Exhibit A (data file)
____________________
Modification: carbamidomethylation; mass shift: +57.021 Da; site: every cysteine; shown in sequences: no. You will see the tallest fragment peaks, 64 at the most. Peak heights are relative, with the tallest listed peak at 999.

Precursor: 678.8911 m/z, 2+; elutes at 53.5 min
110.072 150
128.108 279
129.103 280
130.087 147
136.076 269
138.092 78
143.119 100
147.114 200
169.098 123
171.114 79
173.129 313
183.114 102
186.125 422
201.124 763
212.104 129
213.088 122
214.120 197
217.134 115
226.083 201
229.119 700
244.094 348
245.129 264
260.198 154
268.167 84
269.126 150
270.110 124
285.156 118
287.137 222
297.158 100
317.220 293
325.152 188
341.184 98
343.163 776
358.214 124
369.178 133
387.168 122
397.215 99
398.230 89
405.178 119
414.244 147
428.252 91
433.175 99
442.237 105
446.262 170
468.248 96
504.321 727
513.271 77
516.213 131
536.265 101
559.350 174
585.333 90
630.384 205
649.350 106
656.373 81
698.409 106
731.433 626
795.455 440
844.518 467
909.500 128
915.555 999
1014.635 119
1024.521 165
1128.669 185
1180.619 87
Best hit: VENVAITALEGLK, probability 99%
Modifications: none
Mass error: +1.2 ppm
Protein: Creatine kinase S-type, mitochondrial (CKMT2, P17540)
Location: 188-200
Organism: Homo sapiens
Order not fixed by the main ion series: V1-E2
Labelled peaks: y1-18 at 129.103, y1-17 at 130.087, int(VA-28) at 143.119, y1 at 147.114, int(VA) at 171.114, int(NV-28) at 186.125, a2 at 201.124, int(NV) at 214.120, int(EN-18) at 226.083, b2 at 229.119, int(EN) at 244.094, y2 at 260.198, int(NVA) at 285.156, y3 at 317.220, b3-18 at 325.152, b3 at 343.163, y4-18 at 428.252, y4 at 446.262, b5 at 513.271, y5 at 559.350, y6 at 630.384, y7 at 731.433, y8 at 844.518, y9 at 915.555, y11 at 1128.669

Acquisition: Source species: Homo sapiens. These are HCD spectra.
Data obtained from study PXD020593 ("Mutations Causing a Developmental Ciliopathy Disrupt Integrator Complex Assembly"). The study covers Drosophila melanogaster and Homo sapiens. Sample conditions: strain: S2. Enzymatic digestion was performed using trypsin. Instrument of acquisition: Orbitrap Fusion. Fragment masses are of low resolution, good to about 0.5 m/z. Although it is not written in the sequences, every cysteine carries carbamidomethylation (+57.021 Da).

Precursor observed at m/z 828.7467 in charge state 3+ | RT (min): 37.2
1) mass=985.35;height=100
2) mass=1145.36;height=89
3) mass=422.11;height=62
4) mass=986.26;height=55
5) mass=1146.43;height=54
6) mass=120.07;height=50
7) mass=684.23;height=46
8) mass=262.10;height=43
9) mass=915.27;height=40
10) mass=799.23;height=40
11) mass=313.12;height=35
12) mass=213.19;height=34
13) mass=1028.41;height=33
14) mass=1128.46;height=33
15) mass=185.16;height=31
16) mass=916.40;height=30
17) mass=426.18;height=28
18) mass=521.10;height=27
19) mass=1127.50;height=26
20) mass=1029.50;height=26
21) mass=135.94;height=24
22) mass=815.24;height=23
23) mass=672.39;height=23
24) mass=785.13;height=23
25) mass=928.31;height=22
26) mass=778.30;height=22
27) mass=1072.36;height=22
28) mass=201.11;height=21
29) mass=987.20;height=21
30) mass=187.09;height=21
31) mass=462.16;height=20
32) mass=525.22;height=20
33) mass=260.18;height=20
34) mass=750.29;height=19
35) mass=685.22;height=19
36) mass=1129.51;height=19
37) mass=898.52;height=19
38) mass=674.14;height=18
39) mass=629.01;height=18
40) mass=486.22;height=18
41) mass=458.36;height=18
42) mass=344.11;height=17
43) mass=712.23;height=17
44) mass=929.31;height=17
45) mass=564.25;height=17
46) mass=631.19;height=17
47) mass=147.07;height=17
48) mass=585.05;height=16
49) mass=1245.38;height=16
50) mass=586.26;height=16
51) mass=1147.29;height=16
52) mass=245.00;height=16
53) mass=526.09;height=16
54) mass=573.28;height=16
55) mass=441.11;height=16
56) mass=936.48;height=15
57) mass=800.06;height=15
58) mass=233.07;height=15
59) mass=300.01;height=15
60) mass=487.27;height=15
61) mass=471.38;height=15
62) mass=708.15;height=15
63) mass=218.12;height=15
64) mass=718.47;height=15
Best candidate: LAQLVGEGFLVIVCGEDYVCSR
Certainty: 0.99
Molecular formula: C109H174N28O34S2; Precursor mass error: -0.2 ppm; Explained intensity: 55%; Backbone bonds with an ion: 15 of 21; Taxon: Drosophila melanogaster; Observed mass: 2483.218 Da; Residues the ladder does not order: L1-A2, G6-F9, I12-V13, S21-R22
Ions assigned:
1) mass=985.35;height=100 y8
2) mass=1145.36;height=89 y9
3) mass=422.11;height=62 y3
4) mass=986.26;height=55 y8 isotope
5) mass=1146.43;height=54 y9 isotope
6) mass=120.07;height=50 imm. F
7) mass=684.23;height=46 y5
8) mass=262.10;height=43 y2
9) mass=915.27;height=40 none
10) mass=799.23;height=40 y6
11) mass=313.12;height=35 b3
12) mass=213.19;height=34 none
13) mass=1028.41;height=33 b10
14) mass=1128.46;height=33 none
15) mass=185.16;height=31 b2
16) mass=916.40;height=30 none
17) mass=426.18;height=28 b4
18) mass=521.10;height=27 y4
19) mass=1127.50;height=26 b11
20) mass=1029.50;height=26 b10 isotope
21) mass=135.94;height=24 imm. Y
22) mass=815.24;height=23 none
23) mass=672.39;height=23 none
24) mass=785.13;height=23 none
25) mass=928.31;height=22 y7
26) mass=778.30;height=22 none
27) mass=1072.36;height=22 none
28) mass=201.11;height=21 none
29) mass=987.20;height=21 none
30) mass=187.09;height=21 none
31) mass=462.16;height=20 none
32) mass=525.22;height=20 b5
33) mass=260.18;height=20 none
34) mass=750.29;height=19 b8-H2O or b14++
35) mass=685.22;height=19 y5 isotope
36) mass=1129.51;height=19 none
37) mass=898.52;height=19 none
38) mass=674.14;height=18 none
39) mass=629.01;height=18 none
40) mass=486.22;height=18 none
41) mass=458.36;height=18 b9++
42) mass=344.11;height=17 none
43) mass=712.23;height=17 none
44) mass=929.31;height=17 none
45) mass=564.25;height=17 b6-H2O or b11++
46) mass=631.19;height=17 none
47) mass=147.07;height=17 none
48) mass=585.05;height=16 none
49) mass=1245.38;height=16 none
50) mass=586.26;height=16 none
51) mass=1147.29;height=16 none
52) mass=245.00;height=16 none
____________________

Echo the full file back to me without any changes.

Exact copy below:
Modification: carbamidomethylation; mass shift: +57.021 Da; site: every cysteine; shown in sequences: no. You will see the tallest fragment peaks, 64 at the most. Peak heights are relative, with the tallest listed peak at 999.

Precursor: 678.8911 m/z, 2+; elutes at 53.5 min
110.072 150
128.108 279
129.103 280
130.087 147
136.076 269
138.092 78
143.119 100
147.114 200
169.098 123
171.114 79
173.129 313
183.114 102
186.125 422
201.124 763
212.104 129
213.088 122
214.120 197
217.134 115
226.083 201
229.119 700
244.094 348
245.129 264
260.198 154
268.167 84
269.126 150
270.110 124
285.156 118
287.137 222
297.158 100
317.220 293
325.152 188
341.184 98
343.163 776
358.214 124
369.178 133
387.168 122
397.215 99
398.230 89
405.178 119
414.244 147
428.252 91
433.175 99
442.237 105
446.262 170
468.248 96
504.321 727
513.271 77
516.213 131
536.265 101
559.350 174
585.333 90
630.384 205
649.350 106
656.373 81
698.409 106
731.433 626
795.455 440
844.518 467
909.500 128
915.555 999
1014.635 119
1024.521 165
1128.669 185
1180.619 87
Best hit: VENVAITALEGLK, probability 99%
Modifications: none
Mass error: +1.2 ppm
Protein: Creatine kinase S-type, mitochondrial (CKMT2, P17540)
Location: 188-200
Organism: Homo sapiens
Order not fixed by the main ion series: V1-E2
Labelled peaks: y1-18 at 129.103, y1-17 at 130.087, int(VA-28) at 143.119, y1 at 147.114, int(VA) at 171.114, int(NV-28) at 186.125, a2 at 201.124, int(NV) at 214.120, int(EN-18) at 226.083, b2 at 229.119, int(EN) at 244.094, y2 at 260.198, int(NVA) at 285.156, y3 at 317.220, b3-18 at 325.152, b3 at 343.163, y4-18 at 428.252, y4 at 446.262, b5 at 513.271, y5 at 559.350, y6 at 630.384, y7 at 731.433, y8 at 844.518, y9 at 915.555, y11 at 1128.669

Acquisition: Source species: Homo sapiens. These are HCD spectra.
Data obtained from study PXD020593 ("Mutations Causing a Developmental Ciliopathy Disrupt Integrator Complex Assembly"). The study covers Drosophila melanogaster and Homo sapiens. Sample conditions: strain: S2. Enzymatic digestion was performed using trypsin. Instrument of acquisition: Orbitrap Fusion. Fragment masses are of low resolution, good to about 0.5 m/z. Although it is not written in the sequences, every cysteine carries carbamidomethylation (+57.021 Da).

Precursor observed at m/z 828.7467 in charge state 3+ | RT (min): 37.2
1) mass=985.35;height=100
2) mass=1145.36;height=89
3) mass=422.11;height=62
4) mass=986.26;height=55
5) mass=1146.43;height=54
6) mass=120.07;height=50
7) mass=684.23;height=46
8) mass=262.10;height=43
9) mass=915.27;height=40
10) mass=799.23;height=40
11) mass=313.12;height=35
12) mass=213.19;height=34
13) mass=1028.41;height=33
14) mass=1128.46;height=33
15) mass=185.16;height=31
16) mass=916.40;height=30
17) mass=426.18;height=28
18) mass=521.10;height=27
19) mass=1127.50;height=26
20) mass=1029.50;height=26
21) mass=135.94;height=24
22) mass=815.24;height=23
23) mass=672.39;height=23
24) mass=785.13;height=23
25) mass=928.31;height=22
26) mass=778.30;height=22
27) mass=1072.36;height=22
28) mass=201.11;height=21
29) mass=987.20;height=21
30) mass=187.09;height=21
31) mass=462.16;height=20
32) mass=525.22;height=20
33) mass=260.18;height=20
34) mass=750.29;height=19
35) mass=685.22;height=19
36) mass=1129.51;height=19
37) mass=898.52;height=19
38) mass=674.14;height=18
39) mass=629.01;height=18
40) mass=486.22;height=18
41) mass=458.36;height=18
42) mass=344.11;height=17
43) mass=712.23;height=17
44) mass=929.31;height=17
45) mass=564.25;height=17
46) mass=631.19;height=17
47) mass=147.07;height=17
48) mass=585.05;height=16
49) mass=1245.38;height=16
50) mass=586.26;height=16
51) mass=1147.29;height=16
52) mass=245.00;height=16
53) mass=526.09;height=16
54) mass=573.28;height=16
55) mass=441.11;height=16
56) mass=936.48;height=15
57) mass=800.06;height=15
58) mass=233.07;height=15
59) mass=300.01;height=15
60) mass=487.27;height=15
61) mass=471.38;height=15
62) mass=708.15;height=15
63) mass=218.12;height=15
64) mass=718.47;height=15
Best candidate: LAQLVGEGFLVIVCGEDYVCSR
Certainty: 0.99
Molecular formula: C109H174N28O34S2; Precursor mass error: -0.2 ppm; Explained intensity: 55%; Backbone bonds with an ion: 15 of 21; Taxon: Drosophila melanogaster; Observed mass: 2483.218 Da; Residues the ladder does not order: L1-A2, G6-F9, I12-V13, S21-R22
Ions assigned:
1) mass=985.35;height=100 y8
2) mass=1145.36;height=89 y9
3) mass=422.11;height=62 y3
4) mass=986.26;height=55 y8 isotope
5) mass=1146.43;height=54 y9 isotope
6) mass=120.07;height=50 imm. F
7) mass=684.23;height=46 y5
8) mass=262.10;height=43 y2
9) mass=915.27;height=40 none
10) mass=799.23;height=40 y6
11) mass=313.12;height=35 b3
12) mass=213.19;height=34 none
13) mass=1028.41;height=33 b10
14) mass=1128.46;height=33 none
15) mass=185.16;height=31 b2
16) mass=916.40;height=30 none
17) mass=426.18;height=28 b4
18) mass=521.10;height=27 y4
19) mass=1127.50;height=26 b11
20) mass=1029.50;height=26 b10 isotope
21) mass=135.94;height=24 imm. Y
22) mass=815.24;height=23 none
23) mass=672.39;height=23 none
24) mass=785.13;height=23 none
25) mass=928.31;height=22 y7
26) mass=778.30;height=22 none
27) mass=1072.36;height=22 none
28) mass=201.11;height=21 none
29) mass=987.20;height=21 none
30) mass=187.09;height=21 none
31) mass=462.16;height=20 none
32) mass=525.22;height=20 b5
33) mass=260.18;height=20 none
34) mass=750.29;height=19 b8-H2O or b14++
35) mass=685.22;height=19 y5 isotope
36) mass=1129.51;height=19 none
37) mass=898.52;height=19 none
38) mass=674.14;height=18 none
39) mass=629.01;height=18 none
40) mass=486.22;height=18 none
41) mass=458.36;height=18 b9++
42) mass=344.11;height=17 none
43) mass=712.23;height=17 none
44) mass=929.31;height=17 none
45) mass=564.25;height=17 b6-H2O or b11++
46) mass=631.19;height=17 none
47) mass=147.07;height=17 none
48) mass=585.05;height=16 none
49) mass=1245.38;height=16 none
50) mass=586.26;height=16 none
51) mass=1147.29;height=16 none
52) mass=245.00;height=16 none